The Investment Adviser Association (IAA) weighed in on a proposal from Sen. Mark Warner (D-Va) and Rep. Jim Himes (D-Conn) for a new approach on a universal and portable retirement savings account for Americans that have frequent job turnover and those who use alternative work as their primary jobs. IAA warned of possible unintended consequences of the proposal and stressed the importance of investor choice and access to different investment strategies.
PRIA proposal. The legislators’ proposal, which was published in the form of a white paper and not actual legislation, discusses the establishment of Portable Retirement and Investment Accounts (PRIAs). According to Warner and Hines, fewer workers are staying at a single employer for decades as they have in the past. The white paper also discusses “alternative work arrangements” that play an increasingly significant role in the economy, such as independent contractors, part-time workers, and gig workers.
The white paper emphasizes that PRIAs are not meant to replace 401(k)s, IRAs, and other existing retirement accounts. Instead, the PRIA plan should fill gaps in the retirement savings market that hurt workers who change jobs often or are employed in alternative work arrangements.
The white paper outlines four principles for the proposed PRIA: that it is universal, portable, simple, and smart. On the universal principle, the white paper states that every American will get a PRIA, which is created when a person is provided a social security number.
Regarding the portable principle, the white paper stresses that many Americans do not have the benefits of a workplace plan, and that a PRIA plan would follow an account that travels from job to job. Employers that do not offer a workplace retirement plan would be required to provide direct deposit of employee elective contributions to the PRIA for every worker on their payroll. “Gig economy” employers would also have to offer direct deposit to the PRIA. “As workers move among these jobs, the PRIA travels with them,” the white paper states. It would also make rolling over accounts easier, and it would not disrupt the existing retirement system.
Regarding simplicity, the white paper asserts that a new federal entity called the PRIA Board would be a “one-stop shop” for helping Americans save in a PRIA. The PRIA Board would also help savers reclaim funds from accounts they lost, such as through a company that has gone bankrupt or where the employee left sponsoring business years ago which lost track of the employee’s retirement fund.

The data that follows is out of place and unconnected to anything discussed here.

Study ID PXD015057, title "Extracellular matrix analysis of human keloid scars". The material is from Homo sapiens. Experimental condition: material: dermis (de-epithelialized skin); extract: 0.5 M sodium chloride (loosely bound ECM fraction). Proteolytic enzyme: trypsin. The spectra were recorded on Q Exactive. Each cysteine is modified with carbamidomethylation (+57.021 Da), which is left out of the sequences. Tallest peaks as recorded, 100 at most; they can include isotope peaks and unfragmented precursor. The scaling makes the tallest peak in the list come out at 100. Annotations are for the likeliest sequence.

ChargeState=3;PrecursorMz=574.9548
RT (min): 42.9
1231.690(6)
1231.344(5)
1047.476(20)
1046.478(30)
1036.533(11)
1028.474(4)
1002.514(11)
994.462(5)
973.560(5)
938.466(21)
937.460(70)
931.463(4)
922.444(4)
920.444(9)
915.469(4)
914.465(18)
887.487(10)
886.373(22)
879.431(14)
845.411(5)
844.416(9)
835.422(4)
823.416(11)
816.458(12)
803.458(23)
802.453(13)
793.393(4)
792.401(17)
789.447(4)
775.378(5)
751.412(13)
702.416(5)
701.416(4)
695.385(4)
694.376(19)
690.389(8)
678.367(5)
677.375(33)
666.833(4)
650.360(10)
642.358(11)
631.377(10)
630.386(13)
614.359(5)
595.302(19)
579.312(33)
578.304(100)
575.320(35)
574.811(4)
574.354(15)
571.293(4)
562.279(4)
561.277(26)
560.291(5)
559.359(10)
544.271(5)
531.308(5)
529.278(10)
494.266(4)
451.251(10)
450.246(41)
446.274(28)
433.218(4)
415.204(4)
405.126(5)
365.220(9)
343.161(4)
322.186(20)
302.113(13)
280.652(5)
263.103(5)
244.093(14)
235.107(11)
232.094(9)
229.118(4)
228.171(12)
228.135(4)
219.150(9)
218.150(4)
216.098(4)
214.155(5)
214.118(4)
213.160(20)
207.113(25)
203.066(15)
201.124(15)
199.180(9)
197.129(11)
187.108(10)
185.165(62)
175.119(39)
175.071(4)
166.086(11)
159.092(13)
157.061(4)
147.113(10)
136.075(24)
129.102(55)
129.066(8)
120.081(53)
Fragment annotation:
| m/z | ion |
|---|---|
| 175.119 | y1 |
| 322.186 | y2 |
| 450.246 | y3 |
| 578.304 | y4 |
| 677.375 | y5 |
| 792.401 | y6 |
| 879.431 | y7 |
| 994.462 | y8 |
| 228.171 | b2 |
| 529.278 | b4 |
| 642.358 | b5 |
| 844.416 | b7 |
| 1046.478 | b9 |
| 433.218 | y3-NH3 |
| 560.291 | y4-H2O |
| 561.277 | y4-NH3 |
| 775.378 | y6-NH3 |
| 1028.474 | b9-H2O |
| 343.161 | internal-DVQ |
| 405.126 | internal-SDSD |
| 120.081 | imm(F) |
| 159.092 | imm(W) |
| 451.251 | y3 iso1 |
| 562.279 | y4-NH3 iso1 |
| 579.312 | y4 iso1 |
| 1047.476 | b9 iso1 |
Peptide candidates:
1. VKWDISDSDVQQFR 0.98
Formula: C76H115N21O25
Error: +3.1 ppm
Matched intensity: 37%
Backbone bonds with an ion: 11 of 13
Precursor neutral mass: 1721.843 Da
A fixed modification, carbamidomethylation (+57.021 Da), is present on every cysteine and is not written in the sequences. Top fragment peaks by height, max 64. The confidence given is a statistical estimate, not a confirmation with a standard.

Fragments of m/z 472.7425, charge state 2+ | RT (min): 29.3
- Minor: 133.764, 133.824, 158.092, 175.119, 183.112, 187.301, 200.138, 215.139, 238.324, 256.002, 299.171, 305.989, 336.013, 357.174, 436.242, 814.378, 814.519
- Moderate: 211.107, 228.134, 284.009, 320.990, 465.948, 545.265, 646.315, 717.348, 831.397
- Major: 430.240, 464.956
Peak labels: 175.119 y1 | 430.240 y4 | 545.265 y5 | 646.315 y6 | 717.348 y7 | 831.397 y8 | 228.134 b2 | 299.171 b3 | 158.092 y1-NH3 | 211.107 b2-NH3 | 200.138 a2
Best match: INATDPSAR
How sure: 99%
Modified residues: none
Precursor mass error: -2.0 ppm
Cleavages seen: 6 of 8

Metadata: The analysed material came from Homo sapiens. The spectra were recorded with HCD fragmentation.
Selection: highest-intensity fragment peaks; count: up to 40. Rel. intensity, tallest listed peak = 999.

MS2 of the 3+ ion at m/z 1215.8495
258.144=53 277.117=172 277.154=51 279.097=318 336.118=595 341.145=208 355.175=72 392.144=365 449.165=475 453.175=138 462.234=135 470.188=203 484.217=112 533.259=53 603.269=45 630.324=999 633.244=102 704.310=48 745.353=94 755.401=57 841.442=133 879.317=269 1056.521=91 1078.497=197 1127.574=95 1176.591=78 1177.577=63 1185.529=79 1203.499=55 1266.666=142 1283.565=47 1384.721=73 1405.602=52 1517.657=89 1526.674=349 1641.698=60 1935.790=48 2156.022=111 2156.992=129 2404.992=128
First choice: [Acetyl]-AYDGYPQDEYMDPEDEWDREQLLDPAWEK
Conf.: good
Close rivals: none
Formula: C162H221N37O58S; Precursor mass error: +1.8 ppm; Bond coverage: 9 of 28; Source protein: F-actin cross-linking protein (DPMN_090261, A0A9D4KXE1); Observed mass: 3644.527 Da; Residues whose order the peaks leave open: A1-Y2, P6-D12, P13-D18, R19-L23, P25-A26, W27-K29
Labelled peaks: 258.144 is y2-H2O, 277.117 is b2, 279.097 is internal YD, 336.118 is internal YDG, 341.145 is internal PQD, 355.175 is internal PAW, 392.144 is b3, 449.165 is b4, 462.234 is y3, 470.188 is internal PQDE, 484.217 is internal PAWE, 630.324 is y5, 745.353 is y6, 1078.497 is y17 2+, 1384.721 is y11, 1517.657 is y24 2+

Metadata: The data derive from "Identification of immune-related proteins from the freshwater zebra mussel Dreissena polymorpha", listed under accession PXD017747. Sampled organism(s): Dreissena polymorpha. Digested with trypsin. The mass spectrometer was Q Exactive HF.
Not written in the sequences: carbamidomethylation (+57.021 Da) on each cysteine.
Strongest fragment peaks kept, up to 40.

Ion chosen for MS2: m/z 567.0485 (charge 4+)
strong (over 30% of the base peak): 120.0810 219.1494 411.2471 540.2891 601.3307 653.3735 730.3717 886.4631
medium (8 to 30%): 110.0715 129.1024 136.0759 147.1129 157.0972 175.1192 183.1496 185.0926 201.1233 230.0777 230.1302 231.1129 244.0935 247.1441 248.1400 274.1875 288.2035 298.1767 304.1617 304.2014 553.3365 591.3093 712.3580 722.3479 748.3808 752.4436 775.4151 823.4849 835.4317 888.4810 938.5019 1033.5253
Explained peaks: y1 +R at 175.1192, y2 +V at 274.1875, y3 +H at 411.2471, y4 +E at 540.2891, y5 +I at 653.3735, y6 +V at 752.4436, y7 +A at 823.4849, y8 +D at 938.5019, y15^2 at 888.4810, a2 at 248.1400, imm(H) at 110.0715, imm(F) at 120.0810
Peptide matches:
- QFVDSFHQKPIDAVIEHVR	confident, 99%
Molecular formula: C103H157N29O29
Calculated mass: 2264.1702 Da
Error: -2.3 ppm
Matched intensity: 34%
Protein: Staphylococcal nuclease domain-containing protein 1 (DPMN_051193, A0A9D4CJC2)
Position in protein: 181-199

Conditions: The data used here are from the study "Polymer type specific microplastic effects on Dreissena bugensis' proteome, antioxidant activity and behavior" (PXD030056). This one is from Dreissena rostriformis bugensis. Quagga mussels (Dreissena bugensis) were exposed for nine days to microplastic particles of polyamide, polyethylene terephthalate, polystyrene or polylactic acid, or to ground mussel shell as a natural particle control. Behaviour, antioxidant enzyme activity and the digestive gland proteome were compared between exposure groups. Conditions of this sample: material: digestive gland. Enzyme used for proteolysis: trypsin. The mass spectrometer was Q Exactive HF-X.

The white paper also says the PRIA would be “smart” in that it offers two types of accounts: PRIA Basic and PRIA Choice. PRIA Basic would be the default account for every American; the PRIA Board would oversee this plan by hiring a private sector firm to develop investments and administer accounts. PRIA Choice, to which a saver can convert their PRIA Basic, would be fully administered and managed by a private financial institution.
IAA concerns. IAA’s letter advises that while it appreciates the proposal for its attempt to fill a gap in the retirement system, it implores that its authors be cognizant of possible unintended consequences of such a proposal should it be enacted into law.
IAA is concerned about the proposal would make financial institutions compete with one another not only on the basis of their fees, but also on the “desirability” of investment choices. According to IAA, this might mean that only passively-managed investment strategies would be considered for either PRIA plan. Government policies should not explicitly or implicitly favor one type of investment management over another, IAA stressed.
In the same vein, IAA urged policymakers not to assume that passive investment strategies are inherently less risky than active investment strategies, especially because risk management is a key component of many active retirement investment strategies. “Retirement policies should recognize the importance of preserving investor choice and access to a range of investments and investment strategies,” IAA concluded.